The following afternoon the New York City Ballet put on its final performance of the season, Balanchine's classic A Midsummer's Night Dream. House was packed all the way up to the upper reaches of the fourth ring. This is the kind of ballet NYCB likes to do to show off its strengths -- the depth of its roster, the cute SAB kids who circle the stage as the little butterflies. MSND really has multiple soloist parts for men and women, and so it's been traditional to cast the ballet with a mix of established principals and up-and-coming corps de ballet members. The refurbished costumes look wonderful -- the washed out pinks and peaches have become vibrant and colorful. The ballet has a newer, fresher look.

It was overall a wonderful performance. Teresa Reichlen has been having a standout season -- I saw her Titania a few years ago and it was pretty but a bit cool and nondescript. Today she was funny and alluring, and some of the comic bits with Bottom (Craig Hall) seemed to be ad-libbed. For instance, when Bottom gives his, well, bottom a hearty slap, Titania kneeled down and lovingly caressed it. There was an element of narcissism to Reichlen's Titania that was most welcome -- from the way she slowly lifted her legs to the spoiled way she lounged in her chaise. Reichlen was always a beautiful dancer, now she's become a wonderful interpreter as well. Her Cavalier (Russell Janzen) was also a very fine partner.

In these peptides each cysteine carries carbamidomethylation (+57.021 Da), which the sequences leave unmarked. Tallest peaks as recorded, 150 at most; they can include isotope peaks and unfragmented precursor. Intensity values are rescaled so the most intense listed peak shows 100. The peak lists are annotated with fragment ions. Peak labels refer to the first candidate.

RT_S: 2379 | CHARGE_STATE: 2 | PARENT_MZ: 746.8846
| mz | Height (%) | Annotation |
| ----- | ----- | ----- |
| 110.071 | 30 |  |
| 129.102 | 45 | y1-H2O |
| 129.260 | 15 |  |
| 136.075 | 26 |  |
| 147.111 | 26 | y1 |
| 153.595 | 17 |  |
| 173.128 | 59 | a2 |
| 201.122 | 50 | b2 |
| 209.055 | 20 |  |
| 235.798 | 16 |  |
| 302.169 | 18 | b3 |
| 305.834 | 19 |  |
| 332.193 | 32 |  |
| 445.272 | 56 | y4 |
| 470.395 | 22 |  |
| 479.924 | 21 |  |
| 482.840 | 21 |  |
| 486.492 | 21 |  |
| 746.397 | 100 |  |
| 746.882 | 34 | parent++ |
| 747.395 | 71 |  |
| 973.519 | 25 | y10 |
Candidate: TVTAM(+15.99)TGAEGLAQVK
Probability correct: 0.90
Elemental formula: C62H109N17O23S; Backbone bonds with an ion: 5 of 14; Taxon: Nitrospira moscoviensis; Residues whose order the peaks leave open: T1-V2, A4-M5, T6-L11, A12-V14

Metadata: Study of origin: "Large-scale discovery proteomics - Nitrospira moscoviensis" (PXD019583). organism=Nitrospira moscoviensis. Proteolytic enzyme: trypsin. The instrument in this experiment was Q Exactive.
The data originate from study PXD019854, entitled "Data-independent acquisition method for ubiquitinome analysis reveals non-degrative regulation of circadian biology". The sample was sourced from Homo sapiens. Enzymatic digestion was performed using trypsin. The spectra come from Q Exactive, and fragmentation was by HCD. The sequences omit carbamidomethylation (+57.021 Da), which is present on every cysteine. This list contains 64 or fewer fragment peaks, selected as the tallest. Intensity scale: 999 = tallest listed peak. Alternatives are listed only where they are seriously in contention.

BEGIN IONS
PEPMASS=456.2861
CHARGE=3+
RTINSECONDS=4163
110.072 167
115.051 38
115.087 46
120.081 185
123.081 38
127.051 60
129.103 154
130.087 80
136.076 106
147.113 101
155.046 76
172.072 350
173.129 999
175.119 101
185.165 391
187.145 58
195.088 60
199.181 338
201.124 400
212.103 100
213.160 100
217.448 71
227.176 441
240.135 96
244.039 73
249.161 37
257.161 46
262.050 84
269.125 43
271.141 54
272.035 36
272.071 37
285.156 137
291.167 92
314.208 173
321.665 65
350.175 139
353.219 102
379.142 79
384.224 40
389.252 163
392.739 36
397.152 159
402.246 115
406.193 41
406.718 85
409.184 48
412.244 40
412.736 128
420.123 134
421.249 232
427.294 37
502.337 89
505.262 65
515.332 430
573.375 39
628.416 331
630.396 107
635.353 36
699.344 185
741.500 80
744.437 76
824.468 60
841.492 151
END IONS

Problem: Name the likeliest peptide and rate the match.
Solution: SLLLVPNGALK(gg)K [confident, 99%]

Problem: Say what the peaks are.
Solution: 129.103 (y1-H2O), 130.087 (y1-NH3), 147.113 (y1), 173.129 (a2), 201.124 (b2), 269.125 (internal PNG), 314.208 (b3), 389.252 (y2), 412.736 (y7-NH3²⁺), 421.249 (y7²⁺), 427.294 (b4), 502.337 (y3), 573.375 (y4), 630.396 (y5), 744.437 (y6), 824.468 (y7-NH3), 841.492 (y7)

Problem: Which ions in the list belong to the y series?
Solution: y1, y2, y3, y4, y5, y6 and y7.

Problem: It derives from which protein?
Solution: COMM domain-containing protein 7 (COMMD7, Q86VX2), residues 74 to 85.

The men were just as strong. Antonio Carmena (Oberon) handled the difficult beats and jumps of the Scherzo with soft landings and ease, and Troy Schumacher was absolutely outstanding as Puck. The four Athenian lovers were all fine -- I've seen other dancers do more with Lysander (Jared Angle) and Demetrius (Ask La Cour) but Helena (Faye Arthurs) and Hermia (Ashley Laracey) were wonderful in their remarkably similar angsty solos. Ashly Isaacs made a very strong impression as Hippolyta -- almost too strong. I've seen her in three leading roles this year, and each time she seems so balls-to-the-walls, so eager to impress us with her gyroscopic abilities, that you sort of want to tell her to chill out. Erica Pereira gave maybe the finest performance I've ever seen her give as Butterfly.

The greatest choreography of MSND occurs in the second act divertissement. It's been surprisingly hard to cast dancers in the divertissement -- the pas de deux requires so much tricky partnering along but dancers have to radiate absolute serenity. Chase Finlay is very very cute, but his partnering is still a work in progress. Ashley Bouder can't quite pull off the lyricism required for the role. She still has that habit of turning to the audience too much instead of seeming lost in her own reverie. She did execute the steps with her usual mastery, especially that series of promenades in which her arms and shoulders have to switch a million positions with her partner. I'm sure she'll grow in the role.

The overall impression from watching both companies, back to back, is that the NYCB is a strong, healthy company. There are the usual amount of injuries (Ana Sophia Scheller), the aging dancers who aren't 100% anymore (Wendy Whelan), and some soloists and principals who aren't progressing and developing well, but night after night, casting is strong and there's depth in every level. You can even see the discipline with which the SAB students make their formations onstage. The ABT, on the other hand, has a thinning, aging roster, and can't seem to generate excitement for anything anymore. Night after night, there are rows and rows of empty seats.